Published on 14 Mar 2013 Sections

Protester’s details removed from extremism database

Senior Home Affairs Correspondent

Appeal judges order police to erase all details of John Catt, an 88-year-old peaceful protester, from its domestic extremism database. Simon Israel reports.

Tonight, the Equality and Human Rights Commission called on the Home Office for a change in the rules governing secret police databases.

The commission’s deputy director Wendy Hewitt said: ” We will press them to review the criteria for deciding whose details should be included and to improve the guidance on when that information should be taken off the database.”

The war veteran came under police surveillance when taking part in a series of demonstrations over the past decade.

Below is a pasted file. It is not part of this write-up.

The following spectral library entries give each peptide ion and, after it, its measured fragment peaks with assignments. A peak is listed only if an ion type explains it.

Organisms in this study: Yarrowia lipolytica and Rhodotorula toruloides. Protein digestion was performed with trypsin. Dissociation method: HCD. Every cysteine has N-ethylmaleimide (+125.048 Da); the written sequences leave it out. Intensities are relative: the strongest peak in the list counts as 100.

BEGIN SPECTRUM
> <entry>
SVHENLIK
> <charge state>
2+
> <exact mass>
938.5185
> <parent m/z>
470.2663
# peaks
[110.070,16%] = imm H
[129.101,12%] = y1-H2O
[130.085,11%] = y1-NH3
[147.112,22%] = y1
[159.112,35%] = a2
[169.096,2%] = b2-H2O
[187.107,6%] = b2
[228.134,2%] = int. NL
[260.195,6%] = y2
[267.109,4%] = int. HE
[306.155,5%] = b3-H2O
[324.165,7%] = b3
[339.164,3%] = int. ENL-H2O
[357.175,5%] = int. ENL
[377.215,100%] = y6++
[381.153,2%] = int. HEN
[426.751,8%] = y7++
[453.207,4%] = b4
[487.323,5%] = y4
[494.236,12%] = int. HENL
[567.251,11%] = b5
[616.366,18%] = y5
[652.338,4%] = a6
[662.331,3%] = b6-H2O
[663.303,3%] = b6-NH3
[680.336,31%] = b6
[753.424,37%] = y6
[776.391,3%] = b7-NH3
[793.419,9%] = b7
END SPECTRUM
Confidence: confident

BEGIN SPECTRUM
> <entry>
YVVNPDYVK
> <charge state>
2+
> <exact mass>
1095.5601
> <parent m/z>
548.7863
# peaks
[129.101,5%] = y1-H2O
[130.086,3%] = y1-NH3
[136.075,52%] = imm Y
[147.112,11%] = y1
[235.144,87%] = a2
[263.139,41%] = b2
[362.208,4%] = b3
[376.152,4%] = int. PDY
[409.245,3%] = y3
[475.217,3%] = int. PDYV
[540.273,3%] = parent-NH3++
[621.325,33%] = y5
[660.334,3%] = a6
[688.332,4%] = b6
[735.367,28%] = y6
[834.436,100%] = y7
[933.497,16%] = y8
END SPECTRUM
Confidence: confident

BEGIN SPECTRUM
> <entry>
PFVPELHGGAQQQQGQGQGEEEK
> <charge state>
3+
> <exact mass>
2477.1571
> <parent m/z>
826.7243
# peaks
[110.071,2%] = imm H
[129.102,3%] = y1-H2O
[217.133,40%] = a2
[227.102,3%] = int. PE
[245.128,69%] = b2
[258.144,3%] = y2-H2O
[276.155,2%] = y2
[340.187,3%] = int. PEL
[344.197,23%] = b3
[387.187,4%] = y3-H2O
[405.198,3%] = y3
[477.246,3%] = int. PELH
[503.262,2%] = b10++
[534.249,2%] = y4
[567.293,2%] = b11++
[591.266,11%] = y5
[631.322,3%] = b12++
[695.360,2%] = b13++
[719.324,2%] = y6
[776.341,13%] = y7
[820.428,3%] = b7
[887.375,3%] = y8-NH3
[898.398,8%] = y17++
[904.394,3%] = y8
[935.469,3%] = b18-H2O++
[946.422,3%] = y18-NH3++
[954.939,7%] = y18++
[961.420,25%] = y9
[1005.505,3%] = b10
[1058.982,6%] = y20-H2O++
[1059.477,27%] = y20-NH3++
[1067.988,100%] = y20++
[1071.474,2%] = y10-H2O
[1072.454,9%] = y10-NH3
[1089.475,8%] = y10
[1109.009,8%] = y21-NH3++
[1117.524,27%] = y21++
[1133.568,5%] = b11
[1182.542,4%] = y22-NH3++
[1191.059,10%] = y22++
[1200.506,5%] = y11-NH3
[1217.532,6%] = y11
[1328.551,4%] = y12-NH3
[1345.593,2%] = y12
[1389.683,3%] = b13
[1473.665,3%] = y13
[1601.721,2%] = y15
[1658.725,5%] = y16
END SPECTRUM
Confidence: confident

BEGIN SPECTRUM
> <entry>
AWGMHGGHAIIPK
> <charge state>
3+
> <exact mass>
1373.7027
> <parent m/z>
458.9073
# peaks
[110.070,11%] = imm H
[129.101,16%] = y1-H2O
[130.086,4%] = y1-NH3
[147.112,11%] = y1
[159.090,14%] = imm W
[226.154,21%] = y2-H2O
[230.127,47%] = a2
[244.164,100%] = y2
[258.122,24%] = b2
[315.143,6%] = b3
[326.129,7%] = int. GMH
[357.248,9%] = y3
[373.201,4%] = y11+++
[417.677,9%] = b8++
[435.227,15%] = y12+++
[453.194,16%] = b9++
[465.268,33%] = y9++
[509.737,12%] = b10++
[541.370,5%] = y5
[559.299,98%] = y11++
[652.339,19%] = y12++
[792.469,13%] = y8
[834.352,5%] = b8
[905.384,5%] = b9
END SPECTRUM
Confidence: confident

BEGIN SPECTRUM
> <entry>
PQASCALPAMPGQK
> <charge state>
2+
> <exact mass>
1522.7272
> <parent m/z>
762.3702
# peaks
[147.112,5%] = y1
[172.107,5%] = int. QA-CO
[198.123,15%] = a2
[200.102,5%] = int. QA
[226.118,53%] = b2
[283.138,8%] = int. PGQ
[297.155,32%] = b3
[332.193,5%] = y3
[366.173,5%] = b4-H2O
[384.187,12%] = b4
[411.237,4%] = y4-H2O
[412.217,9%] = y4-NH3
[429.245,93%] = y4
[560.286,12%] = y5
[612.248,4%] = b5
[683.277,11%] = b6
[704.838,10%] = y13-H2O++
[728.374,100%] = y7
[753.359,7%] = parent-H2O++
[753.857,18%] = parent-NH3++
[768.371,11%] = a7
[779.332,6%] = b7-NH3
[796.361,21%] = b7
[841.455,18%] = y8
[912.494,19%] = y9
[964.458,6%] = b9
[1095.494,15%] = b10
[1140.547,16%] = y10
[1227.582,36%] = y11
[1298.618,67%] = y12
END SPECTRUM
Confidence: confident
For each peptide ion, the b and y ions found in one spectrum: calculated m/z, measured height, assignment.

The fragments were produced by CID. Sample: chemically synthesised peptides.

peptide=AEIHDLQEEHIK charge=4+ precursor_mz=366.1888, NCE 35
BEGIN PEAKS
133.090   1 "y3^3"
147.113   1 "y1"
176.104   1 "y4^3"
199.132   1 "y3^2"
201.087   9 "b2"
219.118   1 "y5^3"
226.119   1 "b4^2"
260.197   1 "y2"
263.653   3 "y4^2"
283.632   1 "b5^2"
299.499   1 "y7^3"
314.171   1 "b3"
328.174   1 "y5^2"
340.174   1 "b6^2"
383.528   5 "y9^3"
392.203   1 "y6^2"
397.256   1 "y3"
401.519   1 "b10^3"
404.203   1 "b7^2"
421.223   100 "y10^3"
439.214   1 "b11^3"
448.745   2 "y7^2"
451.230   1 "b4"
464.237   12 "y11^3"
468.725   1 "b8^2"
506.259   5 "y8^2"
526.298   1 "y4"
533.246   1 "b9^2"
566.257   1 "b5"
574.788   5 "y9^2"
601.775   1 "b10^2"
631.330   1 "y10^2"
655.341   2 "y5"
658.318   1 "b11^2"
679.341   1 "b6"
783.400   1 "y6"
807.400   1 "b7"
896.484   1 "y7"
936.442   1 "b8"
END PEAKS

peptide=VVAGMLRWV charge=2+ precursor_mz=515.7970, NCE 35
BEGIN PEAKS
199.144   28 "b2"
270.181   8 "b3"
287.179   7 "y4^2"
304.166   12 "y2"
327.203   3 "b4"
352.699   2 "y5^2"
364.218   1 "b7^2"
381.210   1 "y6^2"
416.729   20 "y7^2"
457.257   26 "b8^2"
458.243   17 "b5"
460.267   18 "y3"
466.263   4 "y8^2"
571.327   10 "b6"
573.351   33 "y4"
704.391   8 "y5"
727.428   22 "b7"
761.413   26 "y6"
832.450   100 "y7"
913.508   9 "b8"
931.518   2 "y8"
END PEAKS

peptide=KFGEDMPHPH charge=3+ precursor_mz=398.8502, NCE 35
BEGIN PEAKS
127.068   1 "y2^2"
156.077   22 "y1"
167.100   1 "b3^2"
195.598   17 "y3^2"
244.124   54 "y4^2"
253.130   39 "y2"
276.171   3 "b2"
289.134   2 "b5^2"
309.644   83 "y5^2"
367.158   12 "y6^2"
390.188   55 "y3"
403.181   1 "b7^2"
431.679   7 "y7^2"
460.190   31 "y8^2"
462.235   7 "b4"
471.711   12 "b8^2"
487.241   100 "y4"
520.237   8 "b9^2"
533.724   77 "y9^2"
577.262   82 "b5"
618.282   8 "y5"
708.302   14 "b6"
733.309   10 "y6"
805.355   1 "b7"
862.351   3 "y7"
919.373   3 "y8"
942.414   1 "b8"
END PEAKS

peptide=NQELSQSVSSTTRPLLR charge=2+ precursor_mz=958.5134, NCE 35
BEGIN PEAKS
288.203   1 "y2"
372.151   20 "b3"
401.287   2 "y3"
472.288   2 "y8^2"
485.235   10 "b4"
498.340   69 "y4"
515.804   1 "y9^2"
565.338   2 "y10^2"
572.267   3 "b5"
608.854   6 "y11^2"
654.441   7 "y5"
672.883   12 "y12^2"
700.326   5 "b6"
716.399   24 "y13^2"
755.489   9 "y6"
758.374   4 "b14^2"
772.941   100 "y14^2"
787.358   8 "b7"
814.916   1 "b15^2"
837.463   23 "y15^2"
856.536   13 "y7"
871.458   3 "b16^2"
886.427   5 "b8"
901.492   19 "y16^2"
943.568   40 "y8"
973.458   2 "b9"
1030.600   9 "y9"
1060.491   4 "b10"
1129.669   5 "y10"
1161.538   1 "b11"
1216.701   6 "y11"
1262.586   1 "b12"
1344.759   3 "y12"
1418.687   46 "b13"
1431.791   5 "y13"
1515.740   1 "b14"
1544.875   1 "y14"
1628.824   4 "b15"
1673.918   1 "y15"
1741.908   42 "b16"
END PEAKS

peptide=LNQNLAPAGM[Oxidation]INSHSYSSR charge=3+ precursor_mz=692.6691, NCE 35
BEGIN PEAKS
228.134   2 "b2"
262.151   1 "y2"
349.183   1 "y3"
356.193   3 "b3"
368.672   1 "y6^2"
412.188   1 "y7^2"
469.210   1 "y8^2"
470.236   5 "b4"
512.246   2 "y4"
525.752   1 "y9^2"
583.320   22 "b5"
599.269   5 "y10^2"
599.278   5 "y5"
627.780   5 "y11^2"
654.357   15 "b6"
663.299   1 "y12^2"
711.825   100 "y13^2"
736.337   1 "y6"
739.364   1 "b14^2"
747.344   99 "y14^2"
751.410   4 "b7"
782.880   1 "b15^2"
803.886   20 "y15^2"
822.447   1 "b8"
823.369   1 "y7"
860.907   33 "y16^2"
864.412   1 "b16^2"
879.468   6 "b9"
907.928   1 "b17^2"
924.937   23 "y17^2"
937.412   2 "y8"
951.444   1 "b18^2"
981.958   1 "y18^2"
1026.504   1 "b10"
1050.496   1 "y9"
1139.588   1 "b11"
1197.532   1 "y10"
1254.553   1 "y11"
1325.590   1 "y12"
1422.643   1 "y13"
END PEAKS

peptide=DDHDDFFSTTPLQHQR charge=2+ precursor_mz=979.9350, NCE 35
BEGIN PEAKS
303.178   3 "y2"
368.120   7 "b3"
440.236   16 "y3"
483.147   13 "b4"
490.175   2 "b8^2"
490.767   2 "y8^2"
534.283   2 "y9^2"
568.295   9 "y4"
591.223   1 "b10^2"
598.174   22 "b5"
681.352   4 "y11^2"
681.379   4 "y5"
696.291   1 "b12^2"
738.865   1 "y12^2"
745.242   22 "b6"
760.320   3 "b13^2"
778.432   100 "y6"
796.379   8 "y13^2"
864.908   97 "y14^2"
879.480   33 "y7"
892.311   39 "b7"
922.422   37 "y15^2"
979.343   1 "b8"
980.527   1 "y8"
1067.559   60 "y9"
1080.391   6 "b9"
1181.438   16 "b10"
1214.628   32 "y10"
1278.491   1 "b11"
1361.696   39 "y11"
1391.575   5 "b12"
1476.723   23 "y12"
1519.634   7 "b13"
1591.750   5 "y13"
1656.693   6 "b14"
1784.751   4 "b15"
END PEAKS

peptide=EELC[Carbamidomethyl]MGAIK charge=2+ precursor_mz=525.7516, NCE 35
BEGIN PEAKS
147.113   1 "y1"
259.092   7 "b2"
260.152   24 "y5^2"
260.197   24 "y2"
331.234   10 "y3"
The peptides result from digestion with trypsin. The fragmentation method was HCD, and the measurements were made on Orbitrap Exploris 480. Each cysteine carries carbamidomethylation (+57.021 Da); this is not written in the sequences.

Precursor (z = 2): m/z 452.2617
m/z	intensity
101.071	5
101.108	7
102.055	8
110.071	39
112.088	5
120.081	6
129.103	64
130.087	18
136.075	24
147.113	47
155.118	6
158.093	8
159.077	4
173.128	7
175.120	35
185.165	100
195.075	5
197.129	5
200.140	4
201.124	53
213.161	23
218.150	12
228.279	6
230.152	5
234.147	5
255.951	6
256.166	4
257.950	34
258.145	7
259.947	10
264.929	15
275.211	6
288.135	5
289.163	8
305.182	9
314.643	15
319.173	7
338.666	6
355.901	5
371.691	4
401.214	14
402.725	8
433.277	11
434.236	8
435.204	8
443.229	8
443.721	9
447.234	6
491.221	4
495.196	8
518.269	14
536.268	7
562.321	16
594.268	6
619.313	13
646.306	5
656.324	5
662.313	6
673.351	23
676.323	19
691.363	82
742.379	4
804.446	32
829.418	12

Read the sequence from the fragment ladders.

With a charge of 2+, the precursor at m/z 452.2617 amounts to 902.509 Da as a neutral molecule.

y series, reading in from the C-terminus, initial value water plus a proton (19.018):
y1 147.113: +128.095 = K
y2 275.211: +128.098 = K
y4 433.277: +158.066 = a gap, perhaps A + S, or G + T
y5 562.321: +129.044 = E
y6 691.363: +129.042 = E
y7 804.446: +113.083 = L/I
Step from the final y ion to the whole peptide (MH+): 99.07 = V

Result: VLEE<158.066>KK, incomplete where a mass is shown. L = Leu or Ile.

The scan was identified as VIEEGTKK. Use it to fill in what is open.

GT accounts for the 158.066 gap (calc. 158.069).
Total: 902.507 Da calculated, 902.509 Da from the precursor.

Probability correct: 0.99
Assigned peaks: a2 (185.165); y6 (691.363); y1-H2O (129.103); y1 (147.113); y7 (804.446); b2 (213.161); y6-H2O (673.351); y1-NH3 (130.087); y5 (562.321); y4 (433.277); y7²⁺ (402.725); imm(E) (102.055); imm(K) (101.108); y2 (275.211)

One of the most senior judges, the Master of the Rolls, Lord Dyson, said: “It was striking that the national co-ordinator for domestic extremism does not say that the information held on Mr Catt over many years has in fact been of any assistance to the police at all”.

Lawyers suggested that the ruling will lead to many more demonstrators demanding that their details be removed from the same database.

Mr Catt’s solicitor, Shamik Dutta of Bhatt Murphy, said: “This judgement exposes the widespread and sinister nature of surveillance of ordinary members of the public.”

The court of appeal ruled that the Association of Chief Police Officers and the Metropolitan Police had significantly interfered with Mr Catt’s right to privacy.

When asked if the Met would now remove Mr Catt’s details, the force said: “Today’s judgement raises a number of important issues relating to professional practice which will require careful consideration before we are able to reach a decision on how to proceed.”